The New York Times How to Survive the Apocalypse

Discussion in 'Ham Radio Discussions' started by N4GKS, Sep 23, 2017.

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  1. W9FTV

    W9FTV XML Subscriber QRZ Page

    I wonder if those gummi bears were sugar free? :eek:
     
  2. WA9SVD

    WA9SVD Ham Member QRZ Page

    I thought the Aztecs said the world ended LAST year!:confused:

    Gotta go. The zombies are at my door front.:p
     
  3. N2EY

    N2EY Ham Member QRZ Page

    I'm curious.....serious question:

    What do you consider "very good results"?

    73 de Jim, N2EY
     
  4. WA9SVD

    WA9SVD Ham Member QRZ Page


    Heck with the Ramen. How about a case of Jack Daniels? Jim Beam does just as well, however. If you can afford it, Chivas Regal would be best.
     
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  5. KA2CZU

    KA2CZU XML Subscriber QRZ Page

  6. KK5JY

    KK5JY Ham Member QRZ Page

    Performance at a level equal to or better than a resonant vertical antenna with an excellent ground/counterpoise underneath it.
     
  7. N2EY

    N2EY Ham Member QRZ Page

    How is such a comparison made? Modeling, or actual A<>B on-air tests?

    As for "very good results", I meant in terms of QSOs per hour, total QSOs, total multipliers.
     
  8. KK5JY

    KK5JY Ham Member QRZ Page

    Three ways.
    1. A/B comparisons between the loop being tested and an actual resonant antenna that has previously been vetted as an efficient installation (near-ideal uncorrected feedpoint impedance, corresponding on-air performance, etc).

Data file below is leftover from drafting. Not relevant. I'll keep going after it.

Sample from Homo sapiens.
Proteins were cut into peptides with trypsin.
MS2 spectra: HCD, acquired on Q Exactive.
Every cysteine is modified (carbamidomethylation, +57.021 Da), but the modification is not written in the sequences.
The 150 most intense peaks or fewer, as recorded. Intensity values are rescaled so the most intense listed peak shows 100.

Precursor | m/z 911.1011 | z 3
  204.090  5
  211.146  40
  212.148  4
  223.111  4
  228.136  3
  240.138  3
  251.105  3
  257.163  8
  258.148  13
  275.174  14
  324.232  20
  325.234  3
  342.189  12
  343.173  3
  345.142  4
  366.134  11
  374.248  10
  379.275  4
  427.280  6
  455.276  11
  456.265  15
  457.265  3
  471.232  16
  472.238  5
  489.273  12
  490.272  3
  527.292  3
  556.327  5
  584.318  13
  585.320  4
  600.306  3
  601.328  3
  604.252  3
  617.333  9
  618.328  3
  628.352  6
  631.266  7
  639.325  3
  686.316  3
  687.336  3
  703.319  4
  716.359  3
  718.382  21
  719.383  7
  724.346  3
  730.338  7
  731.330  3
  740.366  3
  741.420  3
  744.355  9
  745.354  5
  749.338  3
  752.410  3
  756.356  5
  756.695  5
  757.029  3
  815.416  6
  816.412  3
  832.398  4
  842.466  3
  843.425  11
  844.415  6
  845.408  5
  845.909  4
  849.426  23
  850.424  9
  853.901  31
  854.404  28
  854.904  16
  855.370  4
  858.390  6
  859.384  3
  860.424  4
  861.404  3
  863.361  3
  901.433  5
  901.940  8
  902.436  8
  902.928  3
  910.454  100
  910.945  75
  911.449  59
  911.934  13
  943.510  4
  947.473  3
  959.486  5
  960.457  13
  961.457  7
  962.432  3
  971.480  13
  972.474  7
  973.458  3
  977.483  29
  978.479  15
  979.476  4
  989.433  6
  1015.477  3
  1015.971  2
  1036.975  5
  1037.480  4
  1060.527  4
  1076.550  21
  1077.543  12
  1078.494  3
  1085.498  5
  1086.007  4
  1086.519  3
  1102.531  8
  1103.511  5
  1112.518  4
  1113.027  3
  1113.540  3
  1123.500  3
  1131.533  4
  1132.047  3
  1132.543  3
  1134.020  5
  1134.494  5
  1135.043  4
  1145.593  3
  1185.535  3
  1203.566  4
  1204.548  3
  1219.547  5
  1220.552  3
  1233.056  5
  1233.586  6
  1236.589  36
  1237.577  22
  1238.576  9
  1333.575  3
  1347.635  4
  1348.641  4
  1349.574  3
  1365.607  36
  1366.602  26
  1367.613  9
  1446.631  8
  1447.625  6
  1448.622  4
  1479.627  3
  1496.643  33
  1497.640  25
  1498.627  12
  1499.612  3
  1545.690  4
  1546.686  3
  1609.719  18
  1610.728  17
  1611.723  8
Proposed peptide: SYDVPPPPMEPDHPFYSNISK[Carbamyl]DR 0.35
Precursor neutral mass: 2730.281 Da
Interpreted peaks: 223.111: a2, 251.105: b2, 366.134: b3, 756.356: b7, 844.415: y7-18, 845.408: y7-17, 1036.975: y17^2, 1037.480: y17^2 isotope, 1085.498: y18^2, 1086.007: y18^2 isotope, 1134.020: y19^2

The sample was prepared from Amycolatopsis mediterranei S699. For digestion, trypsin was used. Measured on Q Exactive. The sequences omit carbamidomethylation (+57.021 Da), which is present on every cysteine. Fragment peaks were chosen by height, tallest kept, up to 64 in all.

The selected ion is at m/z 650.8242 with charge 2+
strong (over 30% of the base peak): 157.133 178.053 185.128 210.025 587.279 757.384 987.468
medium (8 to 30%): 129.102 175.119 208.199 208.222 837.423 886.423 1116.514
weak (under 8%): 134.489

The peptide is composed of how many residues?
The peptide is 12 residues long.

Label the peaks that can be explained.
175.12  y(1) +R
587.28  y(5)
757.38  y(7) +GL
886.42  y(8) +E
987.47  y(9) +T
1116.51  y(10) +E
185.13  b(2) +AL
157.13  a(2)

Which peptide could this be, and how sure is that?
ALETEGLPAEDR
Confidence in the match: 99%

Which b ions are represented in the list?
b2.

2. Comparison of the computer models of the loop and the reference antenna, including corrections for ground losses, conductor losses, conductor size, installation height, etc.
    3. "Live fire" testing, where I watched the loop fill my log in a contest just as fast as the reference antenna, and with stations at similar distances as the reference antenna.
    Honestly, for ham purposes, #3 is the only one that really matters, but I like to be thorough. ;)
     
  9. W2JKT

    W2JKT Ham Member QRZ Page

    From that article's opening:

    "After the British writer G. K. Chesterton visited the United States for the first time, he remarked that America was “a nation with the soul of a church.”

    Mr. Chesterton wasn’t referring to the nation’s religiosity but to its formation around a set of core political beliefs enshrined in founding “sacred texts,” like the Declaration of Independence."

    After I read the first sentence (and before I read the second), my first thought was that, "yeah, when someone doesn't like the church, they go start their own," which I of course intend to mean that when someone doesn't like something about America, no matter how trivial it may be, they try to create their own version of it around them rather than become a member of the Nation. After all, that's why there are so many churches.

    Hah...
     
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  10. KK5JY

    KK5JY Ham Member QRZ Page

    ...the highest form of flattery...

    Unintended or not. :cool:
     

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